Yet another notable difference between April 2010 and March 2005 were the "engines" behind the change. During the March 2005 protests, demonstrations were organized by wealthy elites who felt that their bids to gain seats in the parliament were threatened by the incumbent Akaev regime. Such elites then mobilized their supporters in their towns and villages, relying on local networks and offers of cash. The protests we saw on 7 April were sporadic and chaotic. In many ways, they appeared to be more an uncoordinated grass-roots revolt by a disenchanted population than an elite-driven and planned campaign. As a result, the speed with which the protests erupted and spread was surprising, not only to international observers, but also to many locals. The administration and some opposition leaders seem to have not appreciated the extent of popular anger and were themselves taken aback. In other words, because there was no credible information about the distribution of power before the protests, there was little room for opposition factions and the incumbent regime to come to a negotiated settlement.
Neither the government nor opposition factions are in full control of the crowds. Already, there are reports of destruction of property and marauding in Bishkek and the regions that have seen protests. This is a bad sign for opposition factions because it discredits them.
What are the likely scenarios of events?
The most dramatic is that the Bakiev government will fall in the next several hours or days, as it appears to be doing. Because opposition leaders are not in full control of protesters, the country could plunge into anarchy and chaos that would last for a few days if not weeks.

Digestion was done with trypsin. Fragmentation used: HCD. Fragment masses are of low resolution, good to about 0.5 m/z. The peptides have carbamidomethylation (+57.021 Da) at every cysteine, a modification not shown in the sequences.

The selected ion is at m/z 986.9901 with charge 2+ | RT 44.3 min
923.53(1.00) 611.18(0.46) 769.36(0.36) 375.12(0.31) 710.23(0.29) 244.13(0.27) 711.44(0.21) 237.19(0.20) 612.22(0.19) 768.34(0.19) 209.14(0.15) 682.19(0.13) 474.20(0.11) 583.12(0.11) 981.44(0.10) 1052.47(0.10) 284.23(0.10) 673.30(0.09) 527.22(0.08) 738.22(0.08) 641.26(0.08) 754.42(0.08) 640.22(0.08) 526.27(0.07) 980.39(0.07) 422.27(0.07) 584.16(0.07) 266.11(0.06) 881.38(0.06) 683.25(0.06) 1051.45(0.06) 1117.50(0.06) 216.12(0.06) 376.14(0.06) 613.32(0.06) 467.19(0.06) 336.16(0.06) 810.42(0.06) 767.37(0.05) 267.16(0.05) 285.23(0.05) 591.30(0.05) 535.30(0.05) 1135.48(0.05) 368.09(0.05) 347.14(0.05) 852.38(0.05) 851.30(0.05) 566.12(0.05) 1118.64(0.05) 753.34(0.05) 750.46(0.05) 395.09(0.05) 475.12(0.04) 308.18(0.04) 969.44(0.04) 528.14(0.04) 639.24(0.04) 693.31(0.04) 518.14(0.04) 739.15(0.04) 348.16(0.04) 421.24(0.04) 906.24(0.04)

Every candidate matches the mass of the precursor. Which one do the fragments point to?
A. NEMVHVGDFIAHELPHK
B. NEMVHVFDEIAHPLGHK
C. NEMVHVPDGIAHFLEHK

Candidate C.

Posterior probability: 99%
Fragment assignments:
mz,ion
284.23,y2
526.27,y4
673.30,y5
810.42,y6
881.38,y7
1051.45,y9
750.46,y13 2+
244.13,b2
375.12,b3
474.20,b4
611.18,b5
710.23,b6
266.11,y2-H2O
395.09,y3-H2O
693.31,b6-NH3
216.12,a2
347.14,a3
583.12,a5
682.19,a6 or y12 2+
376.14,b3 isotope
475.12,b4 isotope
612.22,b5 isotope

Because Bakiev still retains a large political following in the southern regions, especially in Jalal-Abad, his birthplace, counter-protests may erupt in the south calling for his reinstatement. That would increase the risk of regional confrontation and possibility of civil war. Bakiev, now in the south, has not aired his intentions and this is contributing to tension.
A less dramatic scenario is that the Bakiev administration, while seriously weakened by the protests, could come to a negotiated settlement with opposition factions, and both groups would work to calm protesters. Russia and some neighbors such as Kazakhstan may provide good offices and assistance (not military, largely diplomatic) in this regard. Russia has already recognized the provisional government set up by opposition factions in Bishkek. Bakiev could resign as part of the negotiated deal. This would provide the provisional government some legitimacy as it faces a number of daunting challenges such as restoring order and state institutions and responding to economic and social problems that Bakiev left unaddressed.
Whatever the outcome of the protests, it is clear that Kyrgyzstan has plunged into deep chaos. It will take months, if not years to recover from this. The concern is that instability in Kyrgyzstan is already spilling over to its neighbors. Kazakhstan has closed borders as scores of Kyrgyz are trying to cross the border and find refuge in Kazakhstan. Uzbekistan is most likely to follow suit.
Alisher Khamidov is a consultant and analyst in Washington, D.C., specializing in Central Asian affairs. He can be reached at firstname.lastname@example.org.